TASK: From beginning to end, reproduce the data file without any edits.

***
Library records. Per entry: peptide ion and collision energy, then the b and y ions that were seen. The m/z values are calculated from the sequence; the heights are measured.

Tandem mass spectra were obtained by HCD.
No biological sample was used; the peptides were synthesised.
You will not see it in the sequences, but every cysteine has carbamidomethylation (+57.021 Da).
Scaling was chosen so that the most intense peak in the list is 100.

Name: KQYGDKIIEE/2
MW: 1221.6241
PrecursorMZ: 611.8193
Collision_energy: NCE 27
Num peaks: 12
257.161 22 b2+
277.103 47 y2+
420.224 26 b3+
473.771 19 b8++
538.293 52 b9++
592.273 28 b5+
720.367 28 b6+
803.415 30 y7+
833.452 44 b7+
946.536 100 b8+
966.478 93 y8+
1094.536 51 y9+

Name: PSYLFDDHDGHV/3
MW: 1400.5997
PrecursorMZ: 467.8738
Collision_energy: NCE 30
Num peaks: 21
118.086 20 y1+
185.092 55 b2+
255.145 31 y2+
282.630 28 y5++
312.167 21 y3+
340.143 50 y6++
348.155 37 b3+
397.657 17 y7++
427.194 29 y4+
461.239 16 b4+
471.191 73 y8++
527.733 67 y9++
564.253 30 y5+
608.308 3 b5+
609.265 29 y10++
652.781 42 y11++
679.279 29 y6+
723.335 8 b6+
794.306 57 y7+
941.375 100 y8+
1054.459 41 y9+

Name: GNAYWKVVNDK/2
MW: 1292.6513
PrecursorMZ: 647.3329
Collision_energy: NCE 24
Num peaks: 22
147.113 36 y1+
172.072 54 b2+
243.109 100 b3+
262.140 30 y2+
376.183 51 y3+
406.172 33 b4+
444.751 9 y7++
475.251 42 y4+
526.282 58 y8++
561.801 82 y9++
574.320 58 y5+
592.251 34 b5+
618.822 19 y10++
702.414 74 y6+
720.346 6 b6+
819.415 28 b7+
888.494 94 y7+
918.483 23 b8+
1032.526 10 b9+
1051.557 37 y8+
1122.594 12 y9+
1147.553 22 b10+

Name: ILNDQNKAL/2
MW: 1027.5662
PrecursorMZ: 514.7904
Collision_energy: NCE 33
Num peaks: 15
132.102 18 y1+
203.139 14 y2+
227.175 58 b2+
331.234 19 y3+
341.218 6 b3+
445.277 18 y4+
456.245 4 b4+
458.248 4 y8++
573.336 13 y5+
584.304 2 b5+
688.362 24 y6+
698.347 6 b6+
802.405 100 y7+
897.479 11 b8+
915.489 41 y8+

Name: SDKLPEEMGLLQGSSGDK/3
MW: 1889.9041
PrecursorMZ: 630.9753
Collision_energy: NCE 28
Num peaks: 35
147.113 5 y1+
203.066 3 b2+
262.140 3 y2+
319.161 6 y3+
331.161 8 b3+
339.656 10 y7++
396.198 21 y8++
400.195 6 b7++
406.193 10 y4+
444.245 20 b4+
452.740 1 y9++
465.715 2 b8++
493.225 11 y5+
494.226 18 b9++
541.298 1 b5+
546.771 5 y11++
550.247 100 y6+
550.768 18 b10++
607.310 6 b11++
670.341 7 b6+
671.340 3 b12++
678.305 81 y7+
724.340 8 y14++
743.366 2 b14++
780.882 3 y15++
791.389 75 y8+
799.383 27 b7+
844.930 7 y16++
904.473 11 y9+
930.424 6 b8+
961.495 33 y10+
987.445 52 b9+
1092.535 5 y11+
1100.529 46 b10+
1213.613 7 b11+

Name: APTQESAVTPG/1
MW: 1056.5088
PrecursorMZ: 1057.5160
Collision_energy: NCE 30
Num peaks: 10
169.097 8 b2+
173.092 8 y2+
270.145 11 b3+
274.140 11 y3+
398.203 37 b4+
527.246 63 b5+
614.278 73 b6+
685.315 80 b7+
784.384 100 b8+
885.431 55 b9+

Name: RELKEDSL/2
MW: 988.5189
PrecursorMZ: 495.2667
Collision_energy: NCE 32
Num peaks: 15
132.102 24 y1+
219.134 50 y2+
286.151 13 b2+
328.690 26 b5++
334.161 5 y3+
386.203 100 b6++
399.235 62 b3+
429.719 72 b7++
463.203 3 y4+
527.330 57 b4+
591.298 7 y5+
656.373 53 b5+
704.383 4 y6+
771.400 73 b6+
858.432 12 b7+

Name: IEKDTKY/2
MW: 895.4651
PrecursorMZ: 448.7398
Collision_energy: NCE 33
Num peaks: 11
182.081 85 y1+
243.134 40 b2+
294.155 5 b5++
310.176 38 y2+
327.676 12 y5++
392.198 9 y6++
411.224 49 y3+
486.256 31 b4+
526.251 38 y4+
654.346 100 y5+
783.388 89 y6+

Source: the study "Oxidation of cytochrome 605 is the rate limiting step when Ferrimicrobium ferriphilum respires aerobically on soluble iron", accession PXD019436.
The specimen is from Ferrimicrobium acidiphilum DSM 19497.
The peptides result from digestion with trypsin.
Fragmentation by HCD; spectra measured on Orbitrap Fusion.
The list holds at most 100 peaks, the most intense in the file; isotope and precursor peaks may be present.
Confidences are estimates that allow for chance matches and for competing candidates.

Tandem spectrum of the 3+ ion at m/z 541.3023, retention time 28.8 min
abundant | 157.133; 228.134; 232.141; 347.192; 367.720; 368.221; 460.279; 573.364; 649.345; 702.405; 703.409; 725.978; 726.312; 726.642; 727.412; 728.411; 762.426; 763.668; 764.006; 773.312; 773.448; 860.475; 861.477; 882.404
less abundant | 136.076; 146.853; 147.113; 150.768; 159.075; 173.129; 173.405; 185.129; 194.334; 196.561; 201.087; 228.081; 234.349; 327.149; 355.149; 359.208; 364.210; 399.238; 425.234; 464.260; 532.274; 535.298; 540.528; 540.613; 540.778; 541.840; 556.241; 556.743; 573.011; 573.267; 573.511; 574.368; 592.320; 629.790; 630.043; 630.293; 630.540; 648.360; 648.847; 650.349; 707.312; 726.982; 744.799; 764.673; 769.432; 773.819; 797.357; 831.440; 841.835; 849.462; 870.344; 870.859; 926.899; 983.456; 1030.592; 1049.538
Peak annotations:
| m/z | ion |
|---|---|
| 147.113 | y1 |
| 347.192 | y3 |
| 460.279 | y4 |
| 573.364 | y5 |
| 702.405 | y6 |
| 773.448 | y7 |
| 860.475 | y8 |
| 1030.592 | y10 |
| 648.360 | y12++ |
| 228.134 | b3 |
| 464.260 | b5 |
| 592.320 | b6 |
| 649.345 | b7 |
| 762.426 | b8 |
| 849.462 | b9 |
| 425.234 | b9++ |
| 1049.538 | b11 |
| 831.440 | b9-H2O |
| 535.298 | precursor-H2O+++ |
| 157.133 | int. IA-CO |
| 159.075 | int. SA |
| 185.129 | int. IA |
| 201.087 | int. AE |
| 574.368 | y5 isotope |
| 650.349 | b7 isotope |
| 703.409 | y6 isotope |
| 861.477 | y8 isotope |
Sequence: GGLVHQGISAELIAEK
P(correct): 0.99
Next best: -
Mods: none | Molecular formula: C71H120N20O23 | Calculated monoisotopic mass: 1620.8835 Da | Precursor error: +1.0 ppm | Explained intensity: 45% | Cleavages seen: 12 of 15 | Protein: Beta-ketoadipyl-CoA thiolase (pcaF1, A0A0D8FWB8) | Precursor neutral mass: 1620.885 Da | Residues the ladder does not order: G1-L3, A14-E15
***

Library records. Per entry: peptide ion and collision energy, then the b and y ions that were seen. The m/z values are calculated from the sequence; the heights are measured.

Tandem mass spectra were obtained by HCD.
No biological sample was used; the peptides were synthesised.
You will not see it in the sequences, but every cysteine has carbamidomethylation (+57.021 Da).
Scaling was chosen so that the most intense peak in the list is 100.

Name: KQYGDKIIEE/2
MW: 1221.6241
PrecursorMZ: 611.8193
Collision_energy: NCE 27
Num peaks: 12
257.161 22 b2+
277.103 47 y2+
420.224 26 b3+
473.771 19 b8++
538.293 52 b9++
592.273 28 b5+
720.367 28 b6+
803.415 30 y7+
833.452 44 b7+
946.536 100 b8+
966.478 93 y8+
1094.536 51 y9+

Name: PSYLFDDHDGHV/3
MW: 1400.5997
PrecursorMZ: 467.8738
Collision_energy: NCE 30
Num peaks: 21
118.086 20 y1+
185.092 55 b2+
255.145 31 y2+
282.630 28 y5++
312.167 21 y3+
340.143 50 y6++
348.155 37 b3+
397.657 17 y7++
427.194 29 y4+
461.239 16 b4+
471.191 73 y8++
527.733 67 y9++
564.253 30 y5+
608.308 3 b5+
609.265 29 y10++
652.781 42 y11++
679.279 29 y6+
723.335 8 b6+
794.306 57 y7+
941.375 100 y8+
1054.459 41 y9+

Name: GNAYWKVVNDK/2
MW: 1292.6513
PrecursorMZ: 647.3329
Collision_energy: NCE 24
Num peaks: 22
147.113 36 y1+
172.072 54 b2+
243.109 100 b3+
262.140 30 y2+
376.183 51 y3+
406.172 33 b4+
444.751 9 y7++
475.251 42 y4+
526.282 58 y8++
561.801 82 y9++
574.320 58 y5+
592.251 34 b5+
618.822 19 y10++
702.414 74 y6+
720.346 6 b6+
819.415 28 b7+
888.494 94 y7+
918.483 23 b8+
1032.526 10 b9+
1051.557 37 y8+
1122.594 12 y9+
1147.553 22 b10+

Name: ILNDQNKAL/2
MW: 1027.5662
PrecursorMZ: 514.7904
Collision_energy: NCE 33
Num peaks: 15
132.102 18 y1+
203.139 14 y2+
227.175 58 b2+
331.234 19 y3+
341.218 6 b3+
445.277 18 y4+
456.245 4 b4+
458.248 4 y8++
573.336 13 y5+
584.304 2 b5+
688.362 24 y6+
698.347 6 b6+
802.405 100 y7+
897.479 11 b8+
915.489 41 y8+

Name: SDKLPEEMGLLQGSSGDK/3
MW: 1889.9041
PrecursorMZ: 630.9753
Collision_energy: NCE 28
Num peaks: 35
147.113 5 y1+
203.066 3 b2+
262.140 3 y2+
319.161 6 y3+
331.161 8 b3+
339.656 10 y7++
396.198 21 y8++
400.195 6 b7++
406.193 10 y4+
444.245 20 b4+
452.740 1 y9++
465.715 2 b8++
493.225 11 y5+
494.226 18 b9++
541.298 1 b5+
546.771 5 y11++
550.247 100 y6+
550.768 18 b10++
607.310 6 b11++
670.341 7 b6+
671.340 3 b12++
678.305 81 y7+
724.340 8 y14++
743.366 2 b14++
780.882 3 y15++
791.389 75 y8+
799.383 27 b7+
844.930 7 y16++
904.473 11 y9+
930.424 6 b8+
961.495 33 y10+
987.445 52 b9+
1092.535 5 y11+
1100.529 46 b10+
1213.613 7 b11+

Name: APTQESAVTPG/1
MW: 1056.5088
PrecursorMZ: 1057.5160
Collision_energy: NCE 30
Num peaks: 10
169.097 8 b2+
173.092 8 y2+
270.145 11 b3+
274.140 11 y3+
398.203 37 b4+
527.246 63 b5+
614.278 73 b6+
685.315 80 b7+
784.384 100 b8+
885.431 55 b9+

Name: RELKEDSL/2
MW: 988.5189
PrecursorMZ: 495.2667
Collision_energy: NCE 32
Num peaks: 15
132.102 24 y1+
219.134 50 y2+
286.151 13 b2+
328.690 26 b5++
334.161 5 y3+
386.203 100 b6++
399.235 62 b3+
429.719 72 b7++
463.203 3 y4+
527.330 57 b4+
591.298 7 y5+
656.373 53 b5+
704.383 4 y6+
771.400 73 b6+
858.432 12 b7+

Name: IEKDTKY/2
MW: 895.4651
PrecursorMZ: 448.7398
Collision_energy: NCE 33
Num peaks: 11
182.081 85 y1+
243.134 40 b2+
294.155 5 b5++
310.176 38 y2+
327.676 12 y5++
392.198 9 y6++
411.224 49 y3+
486.256 31 b4+
526.251 38 y4+
654.346 100 y5+
783.388 89 y6+

Source: the study "Oxidation of cytochrome 605 is the rate limiting step when Ferrimicrobium ferriphilum respires aerobically on soluble iron", accession PXD019436.
The specimen is from Ferrimicrobium acidiphilum DSM 19497.
The peptides result from digestion with trypsin.
Fragmentation by HCD; spectra measured on Orbitrap Fusion.
The list holds at most 100 peaks, the most intense in the file; isotope and precursor peaks may be present.
Confidences are estimates that allow for chance matches and for competing candidates.

Tandem spectrum of the 3+ ion at m/z 541.3023, retention time 28.8 min
abundant | 157.133; 228.134; 232.141; 347.192; 367.720; 368.221; 460.279; 573.364; 649.345; 702.405; 703.409; 725.978; 726.312; 726.642; 727.412; 728.411; 762.426; 763.668; 764.006; 773.312; 773.448; 860.475; 861.477; 882.404
less abundant | 136.076; 146.853; 147.113; 150.768; 159.075; 173.129; 173.405; 185.129; 194.334; 196.561; 201.087; 228.081; 234.349; 327.149; 355.149; 359.208; 364.210; 399.238; 425.234; 464.260; 532.274; 535.298; 540.528; 540.613; 540.778; 541.840; 556.241; 556.743; 573.011; 573.267; 573.511; 574.368; 592.320; 629.790; 630.043; 630.293; 630.540; 648.360; 648.847; 650.349; 707.312; 726.982; 744.799; 764.673; 769.432; 773.819; 797.357; 831.440; 841.835; 849.462; 870.344; 870.859; 926.899; 983.456; 1030.592; 1049.538
Peak annotations:
| m/z | ion |
|---|---|
| 147.113 | y1 |
| 347.192 | y3 |
| 460.279 | y4 |
| 573.364 | y5 |
| 702.405 | y6 |
| 773.448 | y7 |
| 860.475 | y8 |
| 1030.592 | y10 |
| 648.360 | y12++ |
| 228.134 | b3 |
| 464.260 | b5 |
| 592.320 | b6 |
| 649.345 | b7 |
| 762.426 | b8 |
| 849.462 | b9 |
| 425.234 | b9++ |
| 1049.538 | b11 |
| 831.440 | b9-H2O |
| 535.298 | precursor-H2O+++ |
| 157.133 | int. IA-CO |
| 159.075 | int. SA |
| 185.129 | int. IA |
| 201.087 | int. AE |
| 574.368 | y5 isotope |
| 650.349 | b7 isotope |
| 703.409 | y6 isotope |
| 861.477 | y8 isotope |
Sequence: GGLVHQGISAELIAEK
P(correct): 0.99
Next best: -
Mods: none | Molecular formula: C71H120N20O23 | Calculated monoisotopic mass: 1620.8835 Da | Precursor error: +1.0 ppm | Explained intensity: 45% | Cleavages seen: 12 of 15 | Protein: Beta-ketoadipyl-CoA thiolase (pcaF1, A0A0D8FWB8) | Precursor neutral mass: 1620.885 Da | Residues the ladder does not order: G1-L3, A14-E15